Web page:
Leukocytes: Elevated glucose concentrations or high specific gravity may cause decreased test sensitivity.
Glucose: The kidney normally excretes small amounts of glucose. Concentrations of as little as 0.1g/dl glucose, read either at 10 or 30 seconds, may be significantly abnormal if found consistently. (1)
Ketone: Normally no ketones are present in urine.
Detectable levels of ketone may occur in urine during physiological stress conditions such as fasting, pregnancy, and frequent exercise. (2)
pH: newborn: 5 -7, thereafter: 4.5-8, average: 6. (1)
Blood: Any green spots or green color that appears on the reagent area within 60 seconds indicates blood has been detected and the need for further investigation. (3)
Nitrite: Any degree of pink color after 30 seconds indicates a positive test for nitrite suggesting a clinically significant infection by bacteria. A negative test does not necessarily rule out bacterial infection. (1, 4)
Urobilinogen: In this test the normal range is 0.2 - 1.0 mg/dl. If results exceed the concentration of 2.0 mg/dl, the patient and/or urine specimen should be evaluated further. (5)
Bilirubin: Normally no bilirubin is detectable in urine by even the most sensitive methods. Atypical colors may indicate that bilirubin derived bile pigments are present in the urine sample and are possibly masking the bilirubin reaction. (6)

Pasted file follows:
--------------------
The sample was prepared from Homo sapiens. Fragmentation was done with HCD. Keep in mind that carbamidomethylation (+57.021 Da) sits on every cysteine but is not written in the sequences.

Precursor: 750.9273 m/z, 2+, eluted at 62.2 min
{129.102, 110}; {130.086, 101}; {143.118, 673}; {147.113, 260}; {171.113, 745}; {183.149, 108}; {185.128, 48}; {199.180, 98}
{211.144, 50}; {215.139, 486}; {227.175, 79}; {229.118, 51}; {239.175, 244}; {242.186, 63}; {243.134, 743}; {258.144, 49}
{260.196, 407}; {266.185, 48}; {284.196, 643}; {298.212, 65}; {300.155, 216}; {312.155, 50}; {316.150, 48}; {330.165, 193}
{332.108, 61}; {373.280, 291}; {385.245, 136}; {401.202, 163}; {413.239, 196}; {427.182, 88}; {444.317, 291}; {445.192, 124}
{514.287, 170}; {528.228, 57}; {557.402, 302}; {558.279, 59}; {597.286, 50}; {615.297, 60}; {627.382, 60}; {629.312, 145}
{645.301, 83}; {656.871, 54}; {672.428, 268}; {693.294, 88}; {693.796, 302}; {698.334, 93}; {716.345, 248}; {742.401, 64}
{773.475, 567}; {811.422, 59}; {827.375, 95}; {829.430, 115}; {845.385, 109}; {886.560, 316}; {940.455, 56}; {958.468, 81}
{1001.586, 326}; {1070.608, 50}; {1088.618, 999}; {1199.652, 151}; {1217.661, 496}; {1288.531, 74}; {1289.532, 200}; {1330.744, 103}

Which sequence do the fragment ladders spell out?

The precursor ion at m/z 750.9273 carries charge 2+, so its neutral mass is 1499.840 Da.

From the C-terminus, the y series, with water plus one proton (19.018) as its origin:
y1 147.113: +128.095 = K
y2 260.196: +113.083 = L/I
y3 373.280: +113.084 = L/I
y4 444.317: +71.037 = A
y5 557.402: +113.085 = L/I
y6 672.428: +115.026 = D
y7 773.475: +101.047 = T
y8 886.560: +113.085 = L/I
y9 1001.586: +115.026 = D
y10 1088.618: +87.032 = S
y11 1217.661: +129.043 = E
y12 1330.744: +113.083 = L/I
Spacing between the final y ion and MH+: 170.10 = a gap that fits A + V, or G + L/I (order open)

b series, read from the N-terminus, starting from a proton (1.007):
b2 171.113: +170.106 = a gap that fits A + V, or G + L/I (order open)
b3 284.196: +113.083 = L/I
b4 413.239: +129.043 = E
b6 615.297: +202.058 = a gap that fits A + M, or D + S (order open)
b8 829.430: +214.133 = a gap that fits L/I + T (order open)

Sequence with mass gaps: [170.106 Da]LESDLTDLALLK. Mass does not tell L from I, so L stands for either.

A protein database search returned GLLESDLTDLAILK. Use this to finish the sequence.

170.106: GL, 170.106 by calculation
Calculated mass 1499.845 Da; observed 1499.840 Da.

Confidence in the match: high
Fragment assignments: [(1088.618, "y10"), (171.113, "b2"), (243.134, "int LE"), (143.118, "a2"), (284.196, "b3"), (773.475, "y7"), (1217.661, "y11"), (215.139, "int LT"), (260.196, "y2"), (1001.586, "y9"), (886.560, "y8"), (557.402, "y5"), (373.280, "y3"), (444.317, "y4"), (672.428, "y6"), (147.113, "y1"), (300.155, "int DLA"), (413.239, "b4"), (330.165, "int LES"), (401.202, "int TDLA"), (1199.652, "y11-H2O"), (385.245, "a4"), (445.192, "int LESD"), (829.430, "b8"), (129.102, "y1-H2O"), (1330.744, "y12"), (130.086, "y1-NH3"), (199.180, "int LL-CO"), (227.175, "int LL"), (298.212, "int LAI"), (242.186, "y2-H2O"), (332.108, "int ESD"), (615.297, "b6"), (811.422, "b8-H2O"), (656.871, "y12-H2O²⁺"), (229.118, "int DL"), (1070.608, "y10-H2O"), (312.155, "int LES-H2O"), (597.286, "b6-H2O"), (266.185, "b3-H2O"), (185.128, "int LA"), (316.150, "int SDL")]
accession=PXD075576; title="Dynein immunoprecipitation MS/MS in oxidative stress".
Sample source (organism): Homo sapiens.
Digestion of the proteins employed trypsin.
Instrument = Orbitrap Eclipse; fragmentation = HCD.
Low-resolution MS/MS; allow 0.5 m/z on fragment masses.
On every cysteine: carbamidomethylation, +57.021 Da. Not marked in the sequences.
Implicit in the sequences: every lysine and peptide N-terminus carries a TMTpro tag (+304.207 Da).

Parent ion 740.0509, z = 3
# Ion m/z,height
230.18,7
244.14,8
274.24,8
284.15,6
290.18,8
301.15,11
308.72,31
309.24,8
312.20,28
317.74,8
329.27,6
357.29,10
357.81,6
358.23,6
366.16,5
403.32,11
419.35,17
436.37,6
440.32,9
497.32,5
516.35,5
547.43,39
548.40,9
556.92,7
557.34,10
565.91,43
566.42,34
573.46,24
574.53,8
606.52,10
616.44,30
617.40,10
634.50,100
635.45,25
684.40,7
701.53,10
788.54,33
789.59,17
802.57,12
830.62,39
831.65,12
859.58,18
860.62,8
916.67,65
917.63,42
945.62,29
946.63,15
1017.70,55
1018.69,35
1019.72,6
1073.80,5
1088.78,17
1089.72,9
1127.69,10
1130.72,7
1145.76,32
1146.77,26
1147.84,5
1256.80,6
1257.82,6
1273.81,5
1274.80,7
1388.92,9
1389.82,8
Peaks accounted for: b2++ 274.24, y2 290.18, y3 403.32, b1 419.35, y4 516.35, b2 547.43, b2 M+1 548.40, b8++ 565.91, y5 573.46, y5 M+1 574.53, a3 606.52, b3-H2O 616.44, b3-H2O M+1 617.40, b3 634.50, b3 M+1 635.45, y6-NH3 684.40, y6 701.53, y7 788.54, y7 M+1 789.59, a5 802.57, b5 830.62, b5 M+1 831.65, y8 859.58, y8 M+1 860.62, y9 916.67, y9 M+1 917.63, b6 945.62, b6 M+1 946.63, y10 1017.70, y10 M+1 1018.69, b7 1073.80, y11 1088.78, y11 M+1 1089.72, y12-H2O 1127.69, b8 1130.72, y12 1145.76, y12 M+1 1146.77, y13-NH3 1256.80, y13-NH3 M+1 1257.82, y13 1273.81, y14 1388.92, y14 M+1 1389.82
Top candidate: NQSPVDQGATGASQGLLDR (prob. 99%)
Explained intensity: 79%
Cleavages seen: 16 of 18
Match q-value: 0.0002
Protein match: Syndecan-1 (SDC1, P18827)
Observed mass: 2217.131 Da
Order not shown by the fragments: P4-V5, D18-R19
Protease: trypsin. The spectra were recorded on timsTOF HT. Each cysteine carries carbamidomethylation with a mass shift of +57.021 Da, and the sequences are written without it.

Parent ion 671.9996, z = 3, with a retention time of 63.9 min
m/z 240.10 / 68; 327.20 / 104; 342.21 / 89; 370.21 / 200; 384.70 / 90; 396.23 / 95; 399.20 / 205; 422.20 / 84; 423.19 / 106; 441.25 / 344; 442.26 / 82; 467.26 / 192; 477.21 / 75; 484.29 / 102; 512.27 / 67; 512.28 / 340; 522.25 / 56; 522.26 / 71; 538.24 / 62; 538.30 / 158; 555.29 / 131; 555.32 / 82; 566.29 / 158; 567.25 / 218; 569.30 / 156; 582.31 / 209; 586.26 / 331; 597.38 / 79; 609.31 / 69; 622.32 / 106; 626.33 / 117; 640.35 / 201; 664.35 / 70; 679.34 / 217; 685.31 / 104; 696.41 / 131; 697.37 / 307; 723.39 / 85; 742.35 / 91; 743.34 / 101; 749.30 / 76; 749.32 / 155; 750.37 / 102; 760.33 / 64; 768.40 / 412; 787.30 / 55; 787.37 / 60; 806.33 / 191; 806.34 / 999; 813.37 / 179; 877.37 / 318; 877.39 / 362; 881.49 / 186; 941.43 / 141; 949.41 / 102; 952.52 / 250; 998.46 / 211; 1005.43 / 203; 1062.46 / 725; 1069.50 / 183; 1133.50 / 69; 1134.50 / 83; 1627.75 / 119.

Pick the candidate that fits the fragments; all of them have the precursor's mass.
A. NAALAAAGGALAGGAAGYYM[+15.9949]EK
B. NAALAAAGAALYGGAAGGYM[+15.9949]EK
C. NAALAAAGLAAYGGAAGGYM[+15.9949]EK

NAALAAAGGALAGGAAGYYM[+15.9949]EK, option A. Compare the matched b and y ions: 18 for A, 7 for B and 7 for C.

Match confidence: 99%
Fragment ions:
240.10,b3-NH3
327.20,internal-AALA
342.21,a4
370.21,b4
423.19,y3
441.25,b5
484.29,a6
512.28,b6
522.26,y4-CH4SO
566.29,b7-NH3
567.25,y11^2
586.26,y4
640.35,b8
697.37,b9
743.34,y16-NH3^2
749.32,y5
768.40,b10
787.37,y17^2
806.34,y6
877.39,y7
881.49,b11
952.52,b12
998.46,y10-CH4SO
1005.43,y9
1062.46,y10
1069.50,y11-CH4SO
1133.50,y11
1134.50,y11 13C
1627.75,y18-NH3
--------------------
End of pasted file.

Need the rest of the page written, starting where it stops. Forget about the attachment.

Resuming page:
Protein: Normally urine specimens contain some protein, (0-4 mg/dl) therefore, only persistent levels of urine protein indicate kidney or urinary tract disease. (4)
Specific gravity: In normal adult random urine specific gravity may be from 1.003 to 1.040. Specific gravity will shift according to kidney disfunction. (7)
Leukocytes: Normal urine specimens generally yield negative results; positive results (small or large) are clinically significant. (1,4)
NORMAL VALUE REFERECE
Urobilinogen 0.2 ~ 1 mg/dl
(1 mg/dl =approx. 1 EU)
Studies comparing the our urinalysis test strips and other commercially available strips resulted in greater than 99% agreement with 60 urine samples.
- A. H. Free and H. M. Free " Urinalysis, critical discipline of clinical science" CRC Critical Reviews in Clinical Laboratory Sciences, 481-531, 1972.
- H. Free et. al., "A comparative study of qualitative tests for ketones in urine and serum" Clin. Chem., 4, 323, 1958.
- J. M. Wilson and G. Junger "Principles and practice of
screening for disease" Public Health Papers No. 34, World Health Organization, Geneva, 1968.
- Gershen Tield, L., "Urine and Urinalysis" 3rd ed., W.13, Saunders, Philadelphia, 1948, 17.
- B. Balikov "Urobilinogen in urine and feces" Standard
Methods of Clinical Chemistry, vol. 2, Scligson, D., Ed., Academic Press, New York, 1958, 192.
- J. H. Ivy and J. W. Hurley. Routine urine bilirubin determinations, J.A.M.A., 176, 689, 1961.
- PA.Castaldi et al., "Urinary specific gravity as a measure of renal function" Med. Aust., l, R47, 1960.
If you have any questions about our urinalysis testing intructions or urinalysis results interpretation, please contact us and a customer service representive can help you.